«Marnee Morris (1946–2011)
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Why I Dance: Candace Bouchard

By Candace Bouchard


 

 

 

Oregon Ballet Theatre soloist Candace Bouchard is an elegant, meticulous, and versatile dancer. She savors the challenge of highly technical roles, such as Dewdrop in Balanchine’s Nutcracker, while also welcoming the experimentation of more contemporary works—it’s a process she calls “sacred.”


Bouchard grew up in St. Louis, MO, where she received her early ballet training with St. Louis Ballet. At 16, she continued her training at Central Pennsylvania Youth Ballet, and eventually went on to study at Ballet Academy East in Manhattan. In 2003 she joined OBT as an apprentice, and she entered the corps in 2004. There she has danced a broad range of the repertoire, from Balanchine’s
Apollo to Forsythe’s The Vertiginous Thrill of Exactitude. She has also founded and choreographed for OBT’s Uprising series, a collaborative effort among OBT dancers and local musicians that brings classical ballet to intimate, nontraditional venues.

 

One of my first memories is running around the garage while my dad was doing something useful—fixing a car, building shelves, organizing his tools. I was jumping off the garbage can, yelling, “I’m a dancing butterfly! I’m a dancing butterfly!” I don’t know where the desire to dance originated. As long as I can remember, I’ve loved moving to music.


After much begging, my parents put me in ballet before they knew what that would eventually entail. For years, I took tap and jazz as well, mostly just to be dancing as much as possible. I don’t know why it was always ballet for me. Somehow, the long lines and lush music gave me both the structure and the space to put all my emotions. I was a quiet child, but when I danced, be it in the studio or in my bedroom, everything that mattered in my world came to the surface, floating out of and around me like a pulsing, color-rich mist.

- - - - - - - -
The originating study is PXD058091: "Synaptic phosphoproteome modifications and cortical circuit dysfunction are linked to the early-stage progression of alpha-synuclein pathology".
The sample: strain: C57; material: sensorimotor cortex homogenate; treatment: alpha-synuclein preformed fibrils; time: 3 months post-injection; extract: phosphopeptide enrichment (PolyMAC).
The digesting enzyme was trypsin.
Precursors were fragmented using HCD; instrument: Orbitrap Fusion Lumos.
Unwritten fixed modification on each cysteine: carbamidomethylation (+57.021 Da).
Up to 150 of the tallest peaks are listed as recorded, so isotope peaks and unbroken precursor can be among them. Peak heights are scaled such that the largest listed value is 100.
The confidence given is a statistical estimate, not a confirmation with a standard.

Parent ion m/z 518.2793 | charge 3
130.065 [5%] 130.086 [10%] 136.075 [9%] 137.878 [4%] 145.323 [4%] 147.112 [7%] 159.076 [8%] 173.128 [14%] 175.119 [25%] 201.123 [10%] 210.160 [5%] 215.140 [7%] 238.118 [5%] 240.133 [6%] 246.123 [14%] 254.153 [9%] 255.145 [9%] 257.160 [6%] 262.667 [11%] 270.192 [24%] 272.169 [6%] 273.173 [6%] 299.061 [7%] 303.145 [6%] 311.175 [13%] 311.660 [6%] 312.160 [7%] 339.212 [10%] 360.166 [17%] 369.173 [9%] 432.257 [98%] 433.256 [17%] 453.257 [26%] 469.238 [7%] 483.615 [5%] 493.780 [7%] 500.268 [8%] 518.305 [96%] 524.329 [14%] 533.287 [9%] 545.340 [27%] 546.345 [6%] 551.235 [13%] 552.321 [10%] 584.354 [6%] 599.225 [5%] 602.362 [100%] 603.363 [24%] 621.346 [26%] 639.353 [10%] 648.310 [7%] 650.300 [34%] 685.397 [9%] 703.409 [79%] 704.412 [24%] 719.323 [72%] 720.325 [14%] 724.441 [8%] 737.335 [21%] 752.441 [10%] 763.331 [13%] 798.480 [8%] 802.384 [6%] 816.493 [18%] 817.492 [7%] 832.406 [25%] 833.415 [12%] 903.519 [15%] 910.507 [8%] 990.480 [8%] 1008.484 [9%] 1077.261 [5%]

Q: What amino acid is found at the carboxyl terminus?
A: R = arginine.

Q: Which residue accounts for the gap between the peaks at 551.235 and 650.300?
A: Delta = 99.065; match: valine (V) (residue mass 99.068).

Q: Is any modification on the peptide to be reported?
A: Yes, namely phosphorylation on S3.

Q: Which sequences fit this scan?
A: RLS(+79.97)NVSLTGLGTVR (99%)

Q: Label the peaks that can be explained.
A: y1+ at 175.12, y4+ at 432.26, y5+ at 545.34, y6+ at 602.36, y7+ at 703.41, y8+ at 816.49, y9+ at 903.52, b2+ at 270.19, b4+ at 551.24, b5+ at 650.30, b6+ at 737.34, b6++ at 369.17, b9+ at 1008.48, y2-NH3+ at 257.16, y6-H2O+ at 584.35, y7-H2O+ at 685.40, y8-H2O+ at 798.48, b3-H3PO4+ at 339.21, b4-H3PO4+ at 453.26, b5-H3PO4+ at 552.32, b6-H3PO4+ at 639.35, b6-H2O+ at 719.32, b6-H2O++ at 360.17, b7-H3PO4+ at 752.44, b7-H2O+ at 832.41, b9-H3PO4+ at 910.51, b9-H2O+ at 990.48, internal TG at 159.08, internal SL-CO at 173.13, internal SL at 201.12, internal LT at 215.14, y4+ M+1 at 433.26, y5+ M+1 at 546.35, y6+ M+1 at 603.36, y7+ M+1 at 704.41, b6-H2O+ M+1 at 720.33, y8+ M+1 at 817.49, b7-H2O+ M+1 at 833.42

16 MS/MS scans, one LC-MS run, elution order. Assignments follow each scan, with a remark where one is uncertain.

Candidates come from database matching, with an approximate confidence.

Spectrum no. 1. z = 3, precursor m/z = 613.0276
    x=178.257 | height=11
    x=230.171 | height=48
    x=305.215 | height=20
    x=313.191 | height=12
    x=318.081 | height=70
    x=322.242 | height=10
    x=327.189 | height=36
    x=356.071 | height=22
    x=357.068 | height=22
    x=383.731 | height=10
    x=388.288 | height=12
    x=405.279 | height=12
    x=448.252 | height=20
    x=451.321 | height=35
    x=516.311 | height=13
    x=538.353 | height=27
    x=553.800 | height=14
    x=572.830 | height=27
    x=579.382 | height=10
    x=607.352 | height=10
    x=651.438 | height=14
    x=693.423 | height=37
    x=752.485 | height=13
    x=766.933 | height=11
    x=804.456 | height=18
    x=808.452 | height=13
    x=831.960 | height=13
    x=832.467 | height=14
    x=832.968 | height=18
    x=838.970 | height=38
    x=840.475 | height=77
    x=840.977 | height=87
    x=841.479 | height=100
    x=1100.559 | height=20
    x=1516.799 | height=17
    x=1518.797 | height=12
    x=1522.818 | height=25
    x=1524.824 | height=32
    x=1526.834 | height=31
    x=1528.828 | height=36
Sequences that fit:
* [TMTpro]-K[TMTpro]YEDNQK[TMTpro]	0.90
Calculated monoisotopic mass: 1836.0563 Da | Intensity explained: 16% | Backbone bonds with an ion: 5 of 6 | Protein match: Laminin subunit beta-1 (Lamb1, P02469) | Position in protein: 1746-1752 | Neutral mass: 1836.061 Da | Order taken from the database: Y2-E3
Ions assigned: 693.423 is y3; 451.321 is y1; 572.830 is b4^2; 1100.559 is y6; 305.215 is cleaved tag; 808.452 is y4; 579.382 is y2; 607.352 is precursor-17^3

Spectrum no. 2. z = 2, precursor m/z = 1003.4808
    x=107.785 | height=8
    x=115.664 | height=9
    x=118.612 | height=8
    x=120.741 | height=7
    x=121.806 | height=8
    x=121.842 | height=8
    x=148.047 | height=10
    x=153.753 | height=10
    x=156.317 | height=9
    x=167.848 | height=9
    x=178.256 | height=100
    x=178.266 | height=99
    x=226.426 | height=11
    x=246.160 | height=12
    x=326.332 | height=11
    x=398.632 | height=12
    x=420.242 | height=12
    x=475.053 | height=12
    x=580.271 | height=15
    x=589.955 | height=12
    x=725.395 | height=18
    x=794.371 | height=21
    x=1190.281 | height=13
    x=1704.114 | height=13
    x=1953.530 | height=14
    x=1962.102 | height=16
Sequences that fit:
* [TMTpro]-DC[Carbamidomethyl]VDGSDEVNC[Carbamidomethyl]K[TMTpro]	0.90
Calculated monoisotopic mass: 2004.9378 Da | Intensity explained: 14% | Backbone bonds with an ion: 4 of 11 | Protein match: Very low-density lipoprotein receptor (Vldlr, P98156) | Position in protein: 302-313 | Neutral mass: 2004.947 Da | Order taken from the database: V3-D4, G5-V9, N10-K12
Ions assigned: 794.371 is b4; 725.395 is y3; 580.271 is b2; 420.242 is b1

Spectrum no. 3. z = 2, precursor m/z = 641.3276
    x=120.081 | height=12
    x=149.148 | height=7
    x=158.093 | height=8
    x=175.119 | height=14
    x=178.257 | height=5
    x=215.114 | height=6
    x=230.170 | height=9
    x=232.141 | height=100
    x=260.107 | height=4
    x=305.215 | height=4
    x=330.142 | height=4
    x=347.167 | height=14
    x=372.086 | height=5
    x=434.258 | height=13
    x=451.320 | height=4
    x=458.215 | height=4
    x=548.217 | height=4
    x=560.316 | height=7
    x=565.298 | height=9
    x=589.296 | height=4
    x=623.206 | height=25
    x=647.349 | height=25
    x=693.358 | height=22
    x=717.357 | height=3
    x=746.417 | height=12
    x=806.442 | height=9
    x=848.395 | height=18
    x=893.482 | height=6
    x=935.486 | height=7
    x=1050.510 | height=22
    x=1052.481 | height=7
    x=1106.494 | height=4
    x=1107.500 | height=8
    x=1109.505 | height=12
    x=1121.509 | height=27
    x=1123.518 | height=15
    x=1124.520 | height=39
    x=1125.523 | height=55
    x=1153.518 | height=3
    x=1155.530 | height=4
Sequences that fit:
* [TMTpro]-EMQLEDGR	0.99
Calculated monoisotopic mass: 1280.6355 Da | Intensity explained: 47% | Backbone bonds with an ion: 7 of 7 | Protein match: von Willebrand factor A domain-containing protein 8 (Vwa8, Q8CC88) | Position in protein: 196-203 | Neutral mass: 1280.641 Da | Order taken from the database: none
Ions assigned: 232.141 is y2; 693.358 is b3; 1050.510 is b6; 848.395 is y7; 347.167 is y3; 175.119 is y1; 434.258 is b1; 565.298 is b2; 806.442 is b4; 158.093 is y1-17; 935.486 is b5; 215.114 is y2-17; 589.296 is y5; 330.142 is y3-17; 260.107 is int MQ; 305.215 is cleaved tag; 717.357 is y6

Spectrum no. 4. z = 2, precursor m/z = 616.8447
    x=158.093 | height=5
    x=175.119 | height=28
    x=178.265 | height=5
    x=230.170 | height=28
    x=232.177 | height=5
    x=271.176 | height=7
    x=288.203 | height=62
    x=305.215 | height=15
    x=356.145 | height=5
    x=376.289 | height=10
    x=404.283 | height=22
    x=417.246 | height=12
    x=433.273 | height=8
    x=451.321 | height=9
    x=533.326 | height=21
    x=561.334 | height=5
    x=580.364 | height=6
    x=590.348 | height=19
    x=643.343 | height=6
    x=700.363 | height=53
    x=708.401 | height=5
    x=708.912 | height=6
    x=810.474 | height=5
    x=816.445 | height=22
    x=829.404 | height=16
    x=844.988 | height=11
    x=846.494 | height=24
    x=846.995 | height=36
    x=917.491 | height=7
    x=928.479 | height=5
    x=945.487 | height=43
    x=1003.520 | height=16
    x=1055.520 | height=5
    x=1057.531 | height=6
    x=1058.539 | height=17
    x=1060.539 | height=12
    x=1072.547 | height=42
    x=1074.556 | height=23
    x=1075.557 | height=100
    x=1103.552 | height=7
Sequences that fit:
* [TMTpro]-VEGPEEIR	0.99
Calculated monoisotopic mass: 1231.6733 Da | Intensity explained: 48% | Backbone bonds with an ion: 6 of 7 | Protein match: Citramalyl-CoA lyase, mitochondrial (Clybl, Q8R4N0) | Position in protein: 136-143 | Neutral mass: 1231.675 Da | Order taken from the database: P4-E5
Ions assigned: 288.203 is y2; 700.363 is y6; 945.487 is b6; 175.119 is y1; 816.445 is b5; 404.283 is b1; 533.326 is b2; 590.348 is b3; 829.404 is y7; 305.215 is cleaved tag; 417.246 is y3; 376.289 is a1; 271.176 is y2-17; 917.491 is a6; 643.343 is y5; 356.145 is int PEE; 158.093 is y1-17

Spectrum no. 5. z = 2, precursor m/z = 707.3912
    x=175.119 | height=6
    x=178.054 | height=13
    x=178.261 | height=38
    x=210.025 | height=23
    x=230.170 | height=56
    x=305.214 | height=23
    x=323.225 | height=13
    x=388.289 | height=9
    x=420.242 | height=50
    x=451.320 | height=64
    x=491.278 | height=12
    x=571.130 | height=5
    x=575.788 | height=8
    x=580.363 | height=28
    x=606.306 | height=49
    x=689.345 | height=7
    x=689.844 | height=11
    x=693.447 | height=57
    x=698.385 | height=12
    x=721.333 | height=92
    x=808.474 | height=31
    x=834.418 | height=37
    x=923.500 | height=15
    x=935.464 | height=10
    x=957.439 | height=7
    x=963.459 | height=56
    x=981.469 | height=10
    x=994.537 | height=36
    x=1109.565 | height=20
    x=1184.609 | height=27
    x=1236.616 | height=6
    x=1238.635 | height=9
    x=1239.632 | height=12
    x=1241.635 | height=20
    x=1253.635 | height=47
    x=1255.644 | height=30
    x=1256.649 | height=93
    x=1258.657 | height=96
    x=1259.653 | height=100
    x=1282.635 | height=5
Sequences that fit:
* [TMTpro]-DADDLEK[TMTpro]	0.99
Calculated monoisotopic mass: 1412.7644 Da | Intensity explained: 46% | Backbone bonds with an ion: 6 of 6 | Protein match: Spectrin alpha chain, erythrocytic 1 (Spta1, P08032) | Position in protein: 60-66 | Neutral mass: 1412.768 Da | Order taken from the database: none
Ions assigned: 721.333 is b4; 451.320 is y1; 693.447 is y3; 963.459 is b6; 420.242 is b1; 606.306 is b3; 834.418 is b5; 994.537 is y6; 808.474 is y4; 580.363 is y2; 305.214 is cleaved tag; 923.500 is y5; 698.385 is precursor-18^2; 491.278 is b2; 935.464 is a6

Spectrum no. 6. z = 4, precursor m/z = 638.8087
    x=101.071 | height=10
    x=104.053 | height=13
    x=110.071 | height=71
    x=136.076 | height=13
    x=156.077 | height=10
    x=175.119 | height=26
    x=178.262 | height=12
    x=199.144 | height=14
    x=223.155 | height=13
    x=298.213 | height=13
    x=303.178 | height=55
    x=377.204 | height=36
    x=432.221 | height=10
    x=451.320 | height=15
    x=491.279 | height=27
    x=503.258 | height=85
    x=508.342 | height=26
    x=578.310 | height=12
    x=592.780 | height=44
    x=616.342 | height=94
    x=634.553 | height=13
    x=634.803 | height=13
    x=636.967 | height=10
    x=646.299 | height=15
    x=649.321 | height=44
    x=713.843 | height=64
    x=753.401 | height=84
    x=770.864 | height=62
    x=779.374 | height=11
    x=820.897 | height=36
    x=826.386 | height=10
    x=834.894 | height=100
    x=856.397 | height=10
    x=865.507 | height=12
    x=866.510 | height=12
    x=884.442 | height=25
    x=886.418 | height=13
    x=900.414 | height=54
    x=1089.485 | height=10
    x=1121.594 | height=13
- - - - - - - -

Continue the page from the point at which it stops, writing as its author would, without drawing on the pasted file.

I think my first pair of pointe shoes came at age 11. For me, they were just another tool toward building a life full of dance. I knew that to continue in ballet, I needed to dance on pointe, so I did. It wasn’t about the magic of the pretty pink shoes that the other girls were wrapped up in—sleeping with them under the pillow and such. But I wanted them badly because it meant I was one step closer to being a professional dancer. As soon as I learned that was a job you could have, it was the only option for me. I enjoyed school, I enjoyed learning, I enjoyed challenges wherever they presented themselves. Nothing, however, could compare to the emotional, intellectual, and spiritual fulfillment of ballet class or the pure elation of performance.  


Today, the reasons I dance remain the same, but I understand the drive a little more. I see beauty around me all the time. In a perfect sunny day or in the expression of immense grief, I know there are incredible, universal rhythms presenting themselves to us all, binding us to each other and to all that we don’t yet understand. Often, they flit by without being observed. There is a need in me to take those moments in, let them saturate me, and then meticulously squeeze them out into the world. So many people have to spend their work weeks taking care of the necessary tasks that keep our lives running. I don’t want them to feel they have to give up on the magical for the sake of security, success, or sanity.


In performance, there is a chance to stand up in front of my community and share the most full parts of life with whoever is willing to watch. Everyone deserves to feel these extremes of emotion—these perfect, elegant dimensions and proportions that resonate in all of us. However I can bring that to people, I will. Yes, we struggle to live the life of an artist, but through that struggle, we experience something so rare, delicate, and powerful that there is no question of having it any other way.


Dancing allows me into the sacred space inhabited by the infinite, the glorious, the profound. The space that no superlatives can adequately describe. The opportunity to occupy that place both drives me and leaves me feeling that I owe a debt to the rest of the world. Performing is an attempt to repay that debt. Dance is both my blissful struggle and my elusive solution.

 

 

Bouchard as Dewdrop. Photo by Blaine Truitt Covert, Courtesy OBT ©Balanchine Trust.

«Marnee Morris (1946–2011)
October 2011 Classified»
Table of Contents